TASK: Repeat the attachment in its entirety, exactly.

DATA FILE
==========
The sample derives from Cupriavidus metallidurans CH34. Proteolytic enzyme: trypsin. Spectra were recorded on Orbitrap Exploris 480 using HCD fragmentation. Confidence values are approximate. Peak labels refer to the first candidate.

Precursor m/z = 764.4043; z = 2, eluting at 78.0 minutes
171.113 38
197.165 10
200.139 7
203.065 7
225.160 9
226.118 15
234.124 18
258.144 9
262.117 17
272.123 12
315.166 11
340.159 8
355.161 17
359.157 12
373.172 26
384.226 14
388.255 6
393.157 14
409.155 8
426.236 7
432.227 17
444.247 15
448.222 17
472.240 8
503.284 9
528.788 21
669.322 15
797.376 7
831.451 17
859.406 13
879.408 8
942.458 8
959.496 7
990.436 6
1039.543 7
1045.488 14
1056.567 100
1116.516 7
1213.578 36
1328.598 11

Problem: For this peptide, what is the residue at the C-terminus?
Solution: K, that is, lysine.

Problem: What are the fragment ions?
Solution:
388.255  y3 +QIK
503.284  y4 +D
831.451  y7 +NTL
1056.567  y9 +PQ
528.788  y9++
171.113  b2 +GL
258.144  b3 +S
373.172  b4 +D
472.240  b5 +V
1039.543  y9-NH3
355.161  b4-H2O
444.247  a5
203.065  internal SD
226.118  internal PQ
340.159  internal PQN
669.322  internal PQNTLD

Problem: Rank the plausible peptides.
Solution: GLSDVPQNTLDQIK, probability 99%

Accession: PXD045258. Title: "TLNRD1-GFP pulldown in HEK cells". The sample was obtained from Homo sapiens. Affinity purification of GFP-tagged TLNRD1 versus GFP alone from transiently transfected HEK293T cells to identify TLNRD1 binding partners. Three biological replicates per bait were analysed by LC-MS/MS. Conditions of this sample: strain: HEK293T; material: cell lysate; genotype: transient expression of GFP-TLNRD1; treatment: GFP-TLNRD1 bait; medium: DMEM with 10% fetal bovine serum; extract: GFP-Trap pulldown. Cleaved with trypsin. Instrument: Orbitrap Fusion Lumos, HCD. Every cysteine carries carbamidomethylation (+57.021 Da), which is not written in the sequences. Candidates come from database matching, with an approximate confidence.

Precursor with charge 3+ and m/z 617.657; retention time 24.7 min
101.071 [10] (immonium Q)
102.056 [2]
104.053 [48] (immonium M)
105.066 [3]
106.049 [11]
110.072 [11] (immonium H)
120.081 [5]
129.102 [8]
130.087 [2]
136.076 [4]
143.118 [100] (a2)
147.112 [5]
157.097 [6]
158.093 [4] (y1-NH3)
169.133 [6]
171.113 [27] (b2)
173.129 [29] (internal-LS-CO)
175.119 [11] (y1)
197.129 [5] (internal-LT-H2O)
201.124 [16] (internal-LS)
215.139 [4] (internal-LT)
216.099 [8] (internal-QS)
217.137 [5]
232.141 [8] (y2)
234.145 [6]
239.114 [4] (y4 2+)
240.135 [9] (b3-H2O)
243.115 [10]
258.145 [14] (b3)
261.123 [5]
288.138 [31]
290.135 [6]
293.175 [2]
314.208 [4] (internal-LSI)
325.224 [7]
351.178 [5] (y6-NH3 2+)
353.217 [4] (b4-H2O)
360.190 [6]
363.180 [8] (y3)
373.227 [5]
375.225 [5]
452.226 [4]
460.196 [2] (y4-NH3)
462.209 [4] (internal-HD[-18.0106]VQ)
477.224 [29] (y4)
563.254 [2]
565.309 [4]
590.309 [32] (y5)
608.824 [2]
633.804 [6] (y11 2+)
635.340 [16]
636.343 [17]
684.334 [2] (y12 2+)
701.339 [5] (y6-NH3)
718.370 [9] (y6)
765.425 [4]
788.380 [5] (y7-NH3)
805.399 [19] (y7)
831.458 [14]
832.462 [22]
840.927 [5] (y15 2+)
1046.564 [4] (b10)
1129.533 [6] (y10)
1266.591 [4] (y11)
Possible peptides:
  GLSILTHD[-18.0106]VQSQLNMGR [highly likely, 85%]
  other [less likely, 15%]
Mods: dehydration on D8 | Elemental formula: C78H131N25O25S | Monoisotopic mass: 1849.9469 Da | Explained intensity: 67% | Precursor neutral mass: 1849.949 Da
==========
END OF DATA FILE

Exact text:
The sample derives from Cupriavidus metallidurans CH34. Proteolytic enzyme: trypsin. Spectra were recorded on Orbitrap Exploris 480 using HCD fragmentation. Confidence values are approximate. Peak labels refer to the first candidate.

Precursor m/z = 764.4043; z = 2, eluting at 78.0 minutes
171.113 38
197.165 10
200.139 7
203.065 7
225.160 9
226.118 15
234.124 18
258.144 9
262.117 17
272.123 12
315.166 11
340.159 8
355.161 17
359.157 12
373.172 26
384.226 14
388.255 6
393.157 14
409.155 8
426.236 7
432.227 17
444.247 15
448.222 17
472.240 8
503.284 9
528.788 21
669.322 15
797.376 7
831.451 17
859.406 13
879.408 8
942.458 8
959.496 7
990.436 6
1039.543 7
1045.488 14
1056.567 100
1116.516 7
1213.578 36
1328.598 11

Problem: For this peptide, what is the residue at the C-terminus?
Solution: K, that is, lysine.

Problem: What are the fragment ions?
Solution:
388.255  y3 +QIK
503.284  y4 +D
831.451  y7 +NTL
1056.567  y9 +PQ
528.788  y9++
171.113  b2 +GL
258.144  b3 +S
373.172  b4 +D
472.240  b5 +V
1039.543  y9-NH3
355.161  b4-H2O
444.247  a5
203.065  internal SD
226.118  internal PQ
340.159  internal PQN
669.322  internal PQNTLD

Problem: Rank the plausible peptides.
Solution: GLSDVPQNTLDQIK, probability 99%

Accession: PXD045258. Title: "TLNRD1-GFP pulldown in HEK cells". The sample was obtained from Homo sapiens. Affinity purification of GFP-tagged TLNRD1 versus GFP alone from transiently transfected HEK293T cells to identify TLNRD1 binding partners. Three biological replicates per bait were analysed by LC-MS/MS. Conditions of this sample: strain: HEK293T; material: cell lysate; genotype: transient expression of GFP-TLNRD1; treatment: GFP-TLNRD1 bait; medium: DMEM with 10% fetal bovine serum; extract: GFP-Trap pulldown. Cleaved with trypsin. Instrument: Orbitrap Fusion Lumos, HCD. Every cysteine carries carbamidomethylation (+57.021 Da), which is not written in the sequences. Candidates come from database matching, with an approximate confidence.

Precursor with charge 3+ and m/z 617.657; retention time 24.7 min
101.071 [10] (immonium Q)
102.056 [2]
104.053 [48] (immonium M)
105.066 [3]
106.049 [11]
110.072 [11] (immonium H)
120.081 [5]
129.102 [8]
130.087 [2]
136.076 [4]
143.118 [100] (a2)
147.112 [5]
157.097 [6]
158.093 [4] (y1-NH3)
169.133 [6]
171.113 [27] (b2)
173.129 [29] (internal-LS-CO)
175.119 [11] (y1)
197.129 [5] (internal-LT-H2O)
201.124 [16] (internal-LS)
215.139 [4] (internal-LT)
216.099 [8] (internal-QS)
217.137 [5]
232.141 [8] (y2)
234.145 [6]
239.114 [4] (y4 2+)
240.135 [9] (b3-H2O)
243.115 [10]
258.145 [14] (b3)
261.123 [5]
288.138 [31]
290.135 [6]
293.175 [2]
314.208 [4] (internal-LSI)
325.224 [7]
351.178 [5] (y6-NH3 2+)
353.217 [4] (b4-H2O)
360.190 [6]
363.180 [8] (y3)
373.227 [5]
375.225 [5]
452.226 [4]
460.196 [2] (y4-NH3)
462.209 [4] (internal-HD[-18.0106]VQ)
477.224 [29] (y4)
563.254 [2]
565.309 [4]
590.309 [32] (y5)
608.824 [2]
633.804 [6] (y11 2+)
635.340 [16]
636.343 [17]
684.334 [2] (y12 2+)
701.339 [5] (y6-NH3)
718.370 [9] (y6)
765.425 [4]
788.380 [5] (y7-NH3)
805.399 [19] (y7)
831.458 [14]
832.462 [22]
840.927 [5] (y15 2+)
1046.564 [4] (b10)
1129.533 [6] (y10)
1266.591 [4] (y11)
Possible peptides:
  GLSILTHD[-18.0106]VQSQLNMGR [highly likely, 85%]
  other [less likely, 15%]
Mods: dehydration on D8 | Elemental formula: C78H131N25O25S | Monoisotopic mass: 1849.9469 Da | Explained intensity: 67% | Precursor neutral mass: 1849.949 Da